at the camera, laughing like fools. When they left the booth the
kids waiting in line looked stunned. Probably never heard
grown-ups laugh like that before.

In the last of the four pictures she looks strangely serious. He
hadn't noticed at the time, but here it is, captured on film. In
the last of the pictures he's sticking his tongue out at her and
Scully looks ready to cry.

Mulder wonders why, but knows he'll never know the answer.

Under the recent snapshots (Tara and Matthew, a birthday picture
of a girl who looks like Emily, Scully and her mom) are letters
from Bill, from Charlie, some old ones from Melissa. Little
scraps of Scully's life are trapped in this box -- receipts from
dinners, movie stubs, dried flower petals, a single letter from a
man named Jonathan Doyle. The envelope looks as though it was
crumpled and then smoothed out again. The edges of the paper are
yellow with age. Mulder doesn't open it, even though he's
curious. Let sleeping dogs lie, he thinks, rest in peace.

At the very bottom of the box is a black and white photograph, a
little blurry, of a much younger Scully sitting on a sofa between
two big football types. Young Scully has a bottle of beer in one
hand, a joint in the other, and a huge bowl of chips on her lap.

Mulder smiles weakly, thinking it's a good thing the FBI never
saw this picture, and he wonders why he never got to see his
Scully smile like that.

* * *

She turns suddenly serious, as sometimes happens when two people
stay in bed for twenty-four hours straight.

"Do you ever feel alone, Mulder? I mean, really, really alone?"

"I used to. Before you."

"What happens if I --"

"You don't."

"You'd just give up, wouldn't you? I wouldn't want you to give
up, Mulder."

"Scully, if you left ... if something happened to you, I wouldn't
... I'd have to follow you."

"Doesn't that scare you?"

"I find it sort of reassuring."

She shakes her head. "I don't. I wouldn't want you to die
because of me, Mulder. I've spent the last seven years keeping
you from dying -- I'd hate to think it was all in vain."

"It doesn't matter, Scully. You're not dying any time soon.
I'll make sure of that."

Later, while she sleeps, he looks down at her. She looks dead.
He berates himself for even thinking such a thing. He doesn't

* * *

Her bathroom is full of alien things he doesn't understand. How
can one little person use so much stuff? For a woman who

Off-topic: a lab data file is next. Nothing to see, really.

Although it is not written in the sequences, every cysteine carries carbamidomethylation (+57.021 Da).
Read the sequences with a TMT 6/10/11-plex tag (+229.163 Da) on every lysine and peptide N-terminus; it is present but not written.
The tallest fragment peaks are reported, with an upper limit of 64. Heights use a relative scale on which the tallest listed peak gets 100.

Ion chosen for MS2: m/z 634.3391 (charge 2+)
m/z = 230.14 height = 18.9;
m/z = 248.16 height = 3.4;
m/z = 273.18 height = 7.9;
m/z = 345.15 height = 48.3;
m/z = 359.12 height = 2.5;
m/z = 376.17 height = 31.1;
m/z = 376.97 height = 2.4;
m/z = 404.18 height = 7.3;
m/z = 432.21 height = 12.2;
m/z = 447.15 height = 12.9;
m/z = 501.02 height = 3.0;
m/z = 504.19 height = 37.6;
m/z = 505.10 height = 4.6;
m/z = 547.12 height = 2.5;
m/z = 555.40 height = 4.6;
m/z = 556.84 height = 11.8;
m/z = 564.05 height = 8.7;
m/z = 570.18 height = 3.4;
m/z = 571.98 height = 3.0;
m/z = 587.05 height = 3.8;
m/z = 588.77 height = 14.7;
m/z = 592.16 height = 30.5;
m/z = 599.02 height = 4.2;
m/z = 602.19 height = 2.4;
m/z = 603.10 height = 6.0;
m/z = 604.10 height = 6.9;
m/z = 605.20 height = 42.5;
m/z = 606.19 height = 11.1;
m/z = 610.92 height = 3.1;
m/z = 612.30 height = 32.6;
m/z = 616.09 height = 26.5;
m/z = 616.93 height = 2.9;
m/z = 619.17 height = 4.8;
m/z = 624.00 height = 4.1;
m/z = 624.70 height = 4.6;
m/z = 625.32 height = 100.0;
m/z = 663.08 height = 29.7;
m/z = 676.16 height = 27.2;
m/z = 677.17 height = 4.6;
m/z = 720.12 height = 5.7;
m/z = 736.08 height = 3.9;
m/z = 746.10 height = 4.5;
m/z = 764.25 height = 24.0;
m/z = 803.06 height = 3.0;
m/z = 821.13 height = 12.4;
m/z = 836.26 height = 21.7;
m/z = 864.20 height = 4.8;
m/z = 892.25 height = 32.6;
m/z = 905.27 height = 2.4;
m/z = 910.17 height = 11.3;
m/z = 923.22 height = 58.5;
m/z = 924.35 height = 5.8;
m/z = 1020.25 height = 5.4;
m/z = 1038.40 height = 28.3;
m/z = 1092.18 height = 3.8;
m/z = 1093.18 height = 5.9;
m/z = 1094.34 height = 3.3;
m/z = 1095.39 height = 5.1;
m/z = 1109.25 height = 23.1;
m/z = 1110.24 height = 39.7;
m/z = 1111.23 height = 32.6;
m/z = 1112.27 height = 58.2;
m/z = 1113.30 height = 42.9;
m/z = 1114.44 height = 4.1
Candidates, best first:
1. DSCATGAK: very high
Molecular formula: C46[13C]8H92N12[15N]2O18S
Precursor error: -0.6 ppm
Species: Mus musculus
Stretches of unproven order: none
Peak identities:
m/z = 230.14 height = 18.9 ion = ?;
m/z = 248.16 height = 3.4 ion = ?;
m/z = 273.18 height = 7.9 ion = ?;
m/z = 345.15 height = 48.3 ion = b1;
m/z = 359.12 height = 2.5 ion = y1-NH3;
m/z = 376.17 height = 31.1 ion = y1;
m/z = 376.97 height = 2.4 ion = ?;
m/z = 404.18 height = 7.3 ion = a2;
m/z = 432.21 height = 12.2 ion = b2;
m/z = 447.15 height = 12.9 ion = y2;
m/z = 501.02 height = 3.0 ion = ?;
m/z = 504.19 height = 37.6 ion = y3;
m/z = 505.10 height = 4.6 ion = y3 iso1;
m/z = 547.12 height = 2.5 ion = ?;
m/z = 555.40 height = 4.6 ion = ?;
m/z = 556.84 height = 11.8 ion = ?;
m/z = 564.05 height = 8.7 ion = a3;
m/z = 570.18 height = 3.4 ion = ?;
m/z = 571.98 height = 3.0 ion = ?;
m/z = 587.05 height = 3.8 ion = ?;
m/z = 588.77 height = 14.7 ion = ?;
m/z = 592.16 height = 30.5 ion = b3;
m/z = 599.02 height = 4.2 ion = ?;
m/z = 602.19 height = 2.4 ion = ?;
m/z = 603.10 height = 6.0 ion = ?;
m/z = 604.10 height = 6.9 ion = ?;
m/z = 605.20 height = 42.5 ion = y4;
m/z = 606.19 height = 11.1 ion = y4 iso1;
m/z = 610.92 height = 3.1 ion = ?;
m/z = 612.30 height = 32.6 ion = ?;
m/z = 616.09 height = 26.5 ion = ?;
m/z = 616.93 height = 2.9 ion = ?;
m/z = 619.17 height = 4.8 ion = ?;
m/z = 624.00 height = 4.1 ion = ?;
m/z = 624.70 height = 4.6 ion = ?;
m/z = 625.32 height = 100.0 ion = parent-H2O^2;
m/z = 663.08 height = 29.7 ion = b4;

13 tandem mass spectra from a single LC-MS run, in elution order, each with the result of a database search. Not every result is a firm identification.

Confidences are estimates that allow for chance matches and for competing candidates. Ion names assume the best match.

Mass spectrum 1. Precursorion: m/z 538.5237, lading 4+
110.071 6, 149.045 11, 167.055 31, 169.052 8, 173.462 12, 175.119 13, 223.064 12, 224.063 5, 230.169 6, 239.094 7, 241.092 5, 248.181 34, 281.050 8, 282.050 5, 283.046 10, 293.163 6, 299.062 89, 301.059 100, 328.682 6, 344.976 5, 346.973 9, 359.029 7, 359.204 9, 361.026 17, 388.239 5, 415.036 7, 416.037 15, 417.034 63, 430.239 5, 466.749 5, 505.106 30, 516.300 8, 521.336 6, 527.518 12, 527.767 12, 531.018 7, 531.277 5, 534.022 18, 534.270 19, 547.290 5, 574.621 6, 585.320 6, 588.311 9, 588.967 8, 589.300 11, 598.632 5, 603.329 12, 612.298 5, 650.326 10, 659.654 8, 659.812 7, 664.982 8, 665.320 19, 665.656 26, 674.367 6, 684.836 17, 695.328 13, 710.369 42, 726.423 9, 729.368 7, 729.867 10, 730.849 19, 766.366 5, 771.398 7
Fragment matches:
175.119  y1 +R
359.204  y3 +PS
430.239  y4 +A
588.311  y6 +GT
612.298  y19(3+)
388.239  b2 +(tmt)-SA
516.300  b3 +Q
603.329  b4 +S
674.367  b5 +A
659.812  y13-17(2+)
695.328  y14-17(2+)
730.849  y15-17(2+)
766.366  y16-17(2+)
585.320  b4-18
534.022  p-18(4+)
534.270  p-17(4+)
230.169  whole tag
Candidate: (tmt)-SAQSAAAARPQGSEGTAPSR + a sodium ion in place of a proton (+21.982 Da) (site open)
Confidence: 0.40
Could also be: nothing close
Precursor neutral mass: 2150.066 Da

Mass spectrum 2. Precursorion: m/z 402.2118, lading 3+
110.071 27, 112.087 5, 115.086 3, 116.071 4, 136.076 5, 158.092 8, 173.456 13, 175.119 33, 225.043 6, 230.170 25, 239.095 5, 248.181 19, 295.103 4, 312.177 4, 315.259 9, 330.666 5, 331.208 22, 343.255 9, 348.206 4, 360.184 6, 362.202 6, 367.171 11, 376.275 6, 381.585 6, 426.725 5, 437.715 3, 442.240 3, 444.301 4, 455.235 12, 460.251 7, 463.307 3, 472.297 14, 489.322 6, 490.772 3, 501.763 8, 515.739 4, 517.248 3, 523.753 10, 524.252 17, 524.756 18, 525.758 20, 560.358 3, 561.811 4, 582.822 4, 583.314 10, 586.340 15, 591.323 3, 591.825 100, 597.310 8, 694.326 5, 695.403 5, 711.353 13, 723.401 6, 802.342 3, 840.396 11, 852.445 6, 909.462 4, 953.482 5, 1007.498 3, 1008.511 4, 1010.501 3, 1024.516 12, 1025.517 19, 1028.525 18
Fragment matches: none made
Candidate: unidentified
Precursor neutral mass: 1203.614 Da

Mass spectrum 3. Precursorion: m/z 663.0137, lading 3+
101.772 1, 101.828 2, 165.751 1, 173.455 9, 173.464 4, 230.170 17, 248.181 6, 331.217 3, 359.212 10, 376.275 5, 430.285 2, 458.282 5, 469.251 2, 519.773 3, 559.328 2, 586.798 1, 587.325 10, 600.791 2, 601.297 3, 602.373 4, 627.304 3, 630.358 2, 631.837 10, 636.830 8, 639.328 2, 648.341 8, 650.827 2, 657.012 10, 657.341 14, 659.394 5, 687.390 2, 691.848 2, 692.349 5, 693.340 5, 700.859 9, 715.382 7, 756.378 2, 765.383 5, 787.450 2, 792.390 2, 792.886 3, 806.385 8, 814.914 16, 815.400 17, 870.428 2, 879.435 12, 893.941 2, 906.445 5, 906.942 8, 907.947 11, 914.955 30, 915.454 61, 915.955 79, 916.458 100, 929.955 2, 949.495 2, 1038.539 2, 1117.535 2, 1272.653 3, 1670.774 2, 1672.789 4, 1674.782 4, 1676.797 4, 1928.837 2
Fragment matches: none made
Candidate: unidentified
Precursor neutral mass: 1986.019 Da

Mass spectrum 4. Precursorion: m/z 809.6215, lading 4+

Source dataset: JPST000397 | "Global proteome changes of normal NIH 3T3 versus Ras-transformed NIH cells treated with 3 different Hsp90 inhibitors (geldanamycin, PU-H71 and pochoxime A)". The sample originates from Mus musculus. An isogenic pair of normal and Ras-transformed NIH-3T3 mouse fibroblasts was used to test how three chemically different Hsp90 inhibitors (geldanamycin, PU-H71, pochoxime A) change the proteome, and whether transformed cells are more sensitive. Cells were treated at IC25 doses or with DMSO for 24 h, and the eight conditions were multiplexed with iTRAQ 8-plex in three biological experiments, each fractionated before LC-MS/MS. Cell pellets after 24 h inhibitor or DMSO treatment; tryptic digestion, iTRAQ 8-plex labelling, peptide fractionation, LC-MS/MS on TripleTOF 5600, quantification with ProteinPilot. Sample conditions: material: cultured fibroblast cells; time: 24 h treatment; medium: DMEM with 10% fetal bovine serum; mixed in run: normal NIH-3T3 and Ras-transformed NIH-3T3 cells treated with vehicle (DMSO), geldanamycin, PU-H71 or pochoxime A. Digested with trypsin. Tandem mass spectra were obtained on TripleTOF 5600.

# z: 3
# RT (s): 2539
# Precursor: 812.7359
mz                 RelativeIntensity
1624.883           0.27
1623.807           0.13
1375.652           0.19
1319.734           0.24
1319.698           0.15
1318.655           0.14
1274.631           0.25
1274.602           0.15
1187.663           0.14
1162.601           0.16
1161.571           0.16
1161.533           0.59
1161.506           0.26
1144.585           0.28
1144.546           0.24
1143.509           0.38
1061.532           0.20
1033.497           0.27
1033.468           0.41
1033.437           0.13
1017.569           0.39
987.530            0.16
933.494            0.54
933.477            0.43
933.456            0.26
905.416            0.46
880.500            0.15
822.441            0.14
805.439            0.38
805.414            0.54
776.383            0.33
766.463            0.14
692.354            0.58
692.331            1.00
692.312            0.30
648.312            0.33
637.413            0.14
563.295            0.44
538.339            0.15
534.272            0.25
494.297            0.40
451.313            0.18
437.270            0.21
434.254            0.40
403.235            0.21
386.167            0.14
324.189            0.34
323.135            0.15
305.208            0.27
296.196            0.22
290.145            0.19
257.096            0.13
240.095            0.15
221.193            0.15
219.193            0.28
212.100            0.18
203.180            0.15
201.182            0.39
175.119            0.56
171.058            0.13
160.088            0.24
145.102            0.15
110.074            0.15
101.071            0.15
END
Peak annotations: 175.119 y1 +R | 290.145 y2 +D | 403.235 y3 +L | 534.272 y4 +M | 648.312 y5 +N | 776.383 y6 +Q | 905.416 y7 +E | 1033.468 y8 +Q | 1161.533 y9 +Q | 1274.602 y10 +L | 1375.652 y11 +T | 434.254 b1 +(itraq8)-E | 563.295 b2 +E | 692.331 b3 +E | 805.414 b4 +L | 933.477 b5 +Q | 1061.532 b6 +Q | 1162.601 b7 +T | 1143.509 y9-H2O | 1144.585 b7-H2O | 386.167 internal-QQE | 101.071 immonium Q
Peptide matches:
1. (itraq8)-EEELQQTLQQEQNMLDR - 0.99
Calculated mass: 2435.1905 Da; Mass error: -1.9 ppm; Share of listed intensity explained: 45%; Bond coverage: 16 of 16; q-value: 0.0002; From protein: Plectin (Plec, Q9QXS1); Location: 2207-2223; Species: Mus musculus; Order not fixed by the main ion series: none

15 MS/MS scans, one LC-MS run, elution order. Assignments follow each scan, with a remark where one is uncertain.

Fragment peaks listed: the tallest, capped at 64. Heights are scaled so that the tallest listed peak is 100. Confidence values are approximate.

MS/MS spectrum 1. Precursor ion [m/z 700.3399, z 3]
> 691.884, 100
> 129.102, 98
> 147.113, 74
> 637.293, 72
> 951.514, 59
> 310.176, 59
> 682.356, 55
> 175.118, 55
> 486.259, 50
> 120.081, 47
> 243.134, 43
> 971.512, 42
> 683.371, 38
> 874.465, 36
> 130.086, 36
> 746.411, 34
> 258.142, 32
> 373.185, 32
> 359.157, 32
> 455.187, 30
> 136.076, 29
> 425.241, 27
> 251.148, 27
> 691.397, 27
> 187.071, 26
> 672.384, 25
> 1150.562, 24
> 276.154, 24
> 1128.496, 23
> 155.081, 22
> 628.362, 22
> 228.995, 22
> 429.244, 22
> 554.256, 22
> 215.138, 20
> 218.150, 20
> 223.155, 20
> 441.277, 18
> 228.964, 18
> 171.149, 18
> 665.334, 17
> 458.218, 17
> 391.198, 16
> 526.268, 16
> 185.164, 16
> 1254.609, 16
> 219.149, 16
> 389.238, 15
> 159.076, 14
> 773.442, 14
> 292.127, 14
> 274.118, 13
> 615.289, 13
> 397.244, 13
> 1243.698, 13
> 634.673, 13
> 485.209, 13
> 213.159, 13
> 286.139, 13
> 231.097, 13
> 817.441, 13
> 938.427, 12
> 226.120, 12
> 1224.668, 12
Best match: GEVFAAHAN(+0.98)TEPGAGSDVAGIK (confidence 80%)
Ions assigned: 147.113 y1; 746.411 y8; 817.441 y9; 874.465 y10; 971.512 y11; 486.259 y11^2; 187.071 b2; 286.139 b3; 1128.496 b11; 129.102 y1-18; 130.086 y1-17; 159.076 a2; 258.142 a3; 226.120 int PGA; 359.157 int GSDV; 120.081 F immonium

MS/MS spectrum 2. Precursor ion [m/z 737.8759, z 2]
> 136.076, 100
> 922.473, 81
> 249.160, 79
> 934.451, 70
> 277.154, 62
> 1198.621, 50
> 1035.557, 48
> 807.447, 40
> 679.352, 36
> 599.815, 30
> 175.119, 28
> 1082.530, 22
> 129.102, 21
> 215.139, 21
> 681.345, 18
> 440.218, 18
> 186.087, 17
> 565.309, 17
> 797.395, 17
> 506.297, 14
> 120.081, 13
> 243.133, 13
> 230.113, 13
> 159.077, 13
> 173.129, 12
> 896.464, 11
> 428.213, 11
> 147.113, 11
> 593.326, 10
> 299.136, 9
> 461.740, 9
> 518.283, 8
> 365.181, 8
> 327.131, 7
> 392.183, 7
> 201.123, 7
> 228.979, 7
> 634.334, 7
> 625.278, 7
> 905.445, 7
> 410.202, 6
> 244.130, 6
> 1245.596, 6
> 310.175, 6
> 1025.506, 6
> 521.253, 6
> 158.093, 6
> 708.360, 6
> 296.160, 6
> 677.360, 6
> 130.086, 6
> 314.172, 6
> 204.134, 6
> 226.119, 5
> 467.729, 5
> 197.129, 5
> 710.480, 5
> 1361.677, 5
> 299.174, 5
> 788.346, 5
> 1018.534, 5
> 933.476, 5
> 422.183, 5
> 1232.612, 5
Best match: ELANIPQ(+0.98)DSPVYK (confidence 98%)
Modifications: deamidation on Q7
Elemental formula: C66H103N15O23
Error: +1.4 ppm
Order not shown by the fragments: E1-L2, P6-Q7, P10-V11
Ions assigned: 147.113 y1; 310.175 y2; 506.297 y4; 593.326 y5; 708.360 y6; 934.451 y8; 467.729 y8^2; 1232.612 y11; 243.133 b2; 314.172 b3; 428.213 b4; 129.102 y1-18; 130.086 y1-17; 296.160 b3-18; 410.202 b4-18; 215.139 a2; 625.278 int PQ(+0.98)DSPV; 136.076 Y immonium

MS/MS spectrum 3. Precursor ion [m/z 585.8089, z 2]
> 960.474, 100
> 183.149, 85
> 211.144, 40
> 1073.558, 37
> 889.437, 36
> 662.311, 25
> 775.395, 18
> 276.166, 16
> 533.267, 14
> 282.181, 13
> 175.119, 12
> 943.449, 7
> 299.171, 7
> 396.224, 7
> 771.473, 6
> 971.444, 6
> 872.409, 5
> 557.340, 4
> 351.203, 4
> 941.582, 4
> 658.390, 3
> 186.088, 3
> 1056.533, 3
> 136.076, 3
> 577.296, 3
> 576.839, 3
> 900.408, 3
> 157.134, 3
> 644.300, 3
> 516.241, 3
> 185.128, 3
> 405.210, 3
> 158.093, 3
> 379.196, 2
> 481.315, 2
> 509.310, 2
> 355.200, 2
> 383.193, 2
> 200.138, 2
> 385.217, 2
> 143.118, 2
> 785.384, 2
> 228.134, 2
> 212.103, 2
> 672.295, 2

believed so staunchly in science, he'd like to know how she
justified the various oils and unguents contained in her own
bathroom. Was she planning on opening her own apothecary?

"Lotion can't really stop you from wrinkling, Scully," he says to
the various products scattered across the countertop.

In the drawer he finds her makeup. Neutral eyeshadows, brushes,
rosy blush. He pulls out a little black tube of lipstick and
smears some on a square of toilet tissue. There it is -- the
same color as her lips, captured in a stick of pigment and cream.

There it is, but it's not really her, he thinks, and starts to
cry for the first time since it happened.

He sits with his back against the bathroom cabinets, hands
pressed to his ears, blotting out the scream of a dying woman, of
a ghost. He wonders for the millionth time why he ever thought
they were above the regular hazards of a job in law enforcement.
Cocky, he thinks, knowing she was never cocky. He was, though.
He knows that, too.

"Come out!" he had shouted. "Come out, you son of a bitch!"

"Mulder," she hissed. "For Christ's sake, Mulder, get down!"

Neither of them wore Kevlar. Neither of them thought the man was
armed. He was a crackpot who claimed aliens were telling him to
joyride in cars that didn't belong to him. Just a bastard who
liked to steal cars and who had foolishly progressed to stealing

He was a bastard carrying a gun.

The color of the lipstick on the square of white tissue brings to
mind other things, things best forgotten. He takes the twine out
of his pocket and winds it around his finger tightly, drowning
one pain in another.

* * *

Blood everywhere.

He's never seen so much blood in his life.

He presses his hands over the wound, blood-slick hands inadequate
to stop the flow. Her eyelids flutter. She makes little mewling
pain noises, like a dying kitten, but can't force out complete
words. He tells her to rest, to be quiet, don't worry, don't
worry, I'm here, Scully, don't worry, I'm here, you're okay,
you're okay, you're okay.

Inside he chants, notfairnotfairnotfair until the paramedics

* * *

He closes the door to her life and leans backward. He has
brought the file of bills to pay. In his pocket he carries her
lipstick and the line of overexposed photographs taken in Santa

Everything else he leaves to the ministrations of her mother.

He keeps on breathing because he knows it's what she'd want.

The tip of his pinkie finger throbs.

* * *

Yes, this too was a wenprov. Yes, I know I didn't put character
death in the headers. I like a surprise now and again. I'm
tempted not to put the elements, but I will: From August: a bag
of oranges, a love letter from an ex-boyfriend Scully never
reads, an overdue phone bill. From Cofax: Robbie Robertson, the
Mohawk Indian nation. From Lysandra: twine, Mulder uses Scully's
cosmetics and from Perelandra: a bag of weed & Scully with the
munchies. I know I fudged a bit on the last two--but hey, I was
only REQUIRED to incorporate THREE. *grin* The story was begun
Friday, July 29 at 6:50 p.m. and finished at 8:17 p.m. with a
total running time of 1 hour 27 mins. Thanks for reading, and